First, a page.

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Why Estate Planners Need Modern Software More Than Ever

Estate planning software is poised to take the industry from the stone age to the digital age. Learn how the right tools can take your business to the next level.

The first recorded will dates back to approximately 15,000 years ago. A Paleolithic man named Grok recorded an image that stated his wishes to divide his estate — including a pile of sabre-toothed tiger bones, a stone-tipped wooden spear, and his prized possession, his very favourite mammoth-skin loincloth — among his children, Zog, Zag, and Ock. Grok’s will was scratched onto the wall of a cave in southeastern France. It is the oldest surviving will in the world.

So, slight confession... we may have made Grok up. We’re not aware of any Neanderthal wills (and we can’t confirm that they wore mammoth-skin loincloths).

We made up Grok’s will to make a point: that the tools behind drafting estate plans haven’t changed much in many, many years. Today, estate planning professionals still rely on inefficient, manual, and often paper-based processes to plan and organize their clients’ estates. Without modern software and automated processes, it’s difficult to ensure that plans are complete and up to date.

In short, they may as well still be scratching images into stone.

While the rest of the world has been steadily digitalizing since the advent of the computer age in the mid-20th century, the estate planning industry has been slow to adapt.


The world has changed a lot since 1937, but the tools for estate planning haven’t changed at all.

In 1937, the brilliant British mathematician Alan Turing published “On Computable Numbers,” a paper that laid the groundwork for computer science as we know it today.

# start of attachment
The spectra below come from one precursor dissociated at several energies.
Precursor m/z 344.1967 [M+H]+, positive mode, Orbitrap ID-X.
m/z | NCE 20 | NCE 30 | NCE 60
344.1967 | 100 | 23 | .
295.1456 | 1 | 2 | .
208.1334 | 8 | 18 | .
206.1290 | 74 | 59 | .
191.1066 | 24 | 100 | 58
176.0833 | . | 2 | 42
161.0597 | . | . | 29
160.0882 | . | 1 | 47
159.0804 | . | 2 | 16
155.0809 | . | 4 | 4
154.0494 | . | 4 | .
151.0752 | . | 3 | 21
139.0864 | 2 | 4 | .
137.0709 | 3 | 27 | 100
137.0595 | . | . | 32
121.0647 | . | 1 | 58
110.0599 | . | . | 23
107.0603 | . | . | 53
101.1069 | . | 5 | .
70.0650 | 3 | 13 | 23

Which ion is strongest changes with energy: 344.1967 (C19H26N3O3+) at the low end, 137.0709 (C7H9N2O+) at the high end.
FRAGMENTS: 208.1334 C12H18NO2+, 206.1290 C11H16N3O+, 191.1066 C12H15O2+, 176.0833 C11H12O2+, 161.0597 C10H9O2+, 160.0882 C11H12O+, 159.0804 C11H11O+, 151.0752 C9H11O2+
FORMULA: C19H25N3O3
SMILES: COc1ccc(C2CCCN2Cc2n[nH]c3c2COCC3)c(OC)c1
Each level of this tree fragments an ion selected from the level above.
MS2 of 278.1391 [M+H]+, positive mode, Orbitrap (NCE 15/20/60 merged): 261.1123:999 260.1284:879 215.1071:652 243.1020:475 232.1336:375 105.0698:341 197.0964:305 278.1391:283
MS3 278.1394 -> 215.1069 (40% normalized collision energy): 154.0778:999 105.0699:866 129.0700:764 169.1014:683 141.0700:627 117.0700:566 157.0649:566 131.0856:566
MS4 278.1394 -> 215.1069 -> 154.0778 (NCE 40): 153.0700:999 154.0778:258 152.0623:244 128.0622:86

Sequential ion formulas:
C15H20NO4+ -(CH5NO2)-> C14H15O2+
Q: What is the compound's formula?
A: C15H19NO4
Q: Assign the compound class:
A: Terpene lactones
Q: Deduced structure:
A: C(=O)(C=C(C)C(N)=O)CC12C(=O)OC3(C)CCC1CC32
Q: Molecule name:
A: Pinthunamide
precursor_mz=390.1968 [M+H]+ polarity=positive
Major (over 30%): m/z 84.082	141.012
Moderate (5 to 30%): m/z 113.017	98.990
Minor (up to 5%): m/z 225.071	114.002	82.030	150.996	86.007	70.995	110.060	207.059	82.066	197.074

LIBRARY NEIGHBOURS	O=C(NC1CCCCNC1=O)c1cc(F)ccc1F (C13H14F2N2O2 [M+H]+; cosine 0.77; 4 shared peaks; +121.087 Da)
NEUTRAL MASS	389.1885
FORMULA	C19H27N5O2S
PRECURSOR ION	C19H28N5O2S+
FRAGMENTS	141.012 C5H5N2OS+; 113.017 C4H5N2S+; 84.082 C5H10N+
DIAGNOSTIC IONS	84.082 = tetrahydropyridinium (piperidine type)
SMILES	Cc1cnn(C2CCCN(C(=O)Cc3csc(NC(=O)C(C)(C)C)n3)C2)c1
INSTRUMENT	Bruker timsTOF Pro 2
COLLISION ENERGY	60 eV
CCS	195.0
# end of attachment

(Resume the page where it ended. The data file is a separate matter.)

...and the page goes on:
Just over 10 years later, researchers at the University of Manchester ran the first-ever computer program on a digital, electronic, stored-program computer.

Over the following decades computers slowly advanced from taking up entire rooms to smaller, more user-friendly designs, though users were limited as to what they could use them for.

An older desktop computer on a desk.

With the introduction of the world wide web in 1991, digitalization accelerated like never before. The world of finance was quick to take notice, with Stanford Federal Credit Union launching its online banking system in 1994.


By 2006, 80% of US banks offered online banking. When flip phones gave way to smartphones in 2007, mobile banking apps quickly became the norm for financial institutions to offer.


Fast forward to 2020… the year we learned that it’s not only new inventions and innovations that speed up digitalization.

COVID-19 accelerated digital adoption and transformation, especially for businesses.

The pandemic revolutionized the way we work. It forced us to innovate and adapt to new ways of doing business. Our living rooms became our offices and we shifted from in-person meetings to Zoom. Businesses everywhere scrambled to adapt to the new normal, by embracing technology in ways never thought possible.

The estate planning industry was not immune to these changes. Prior to 2020, advisors and estate planners typically only met clients in person. Now, online meetings are the norm. There is also a growing interest in capturing and documenting digital assets like social media accounts, email accounts, and digital photos in estate plans.

One of the biggest signs that things are changing for the estate planning industry is the introduction of new legislation.

On December 21st, 2021, British Columbia passed Bill 21, legislation that allows for the electronic signing, video witnessing, and digital storage of wills. It’s the first legislation of its kind in Canada, and it signifies a major shift in the industry.


While this is a significant shift in the estate planning ecosystem, there is still a long way to go.

People are used to slick information-gathering technology in their daily lives. They expect it when they’re doing estate planning, too.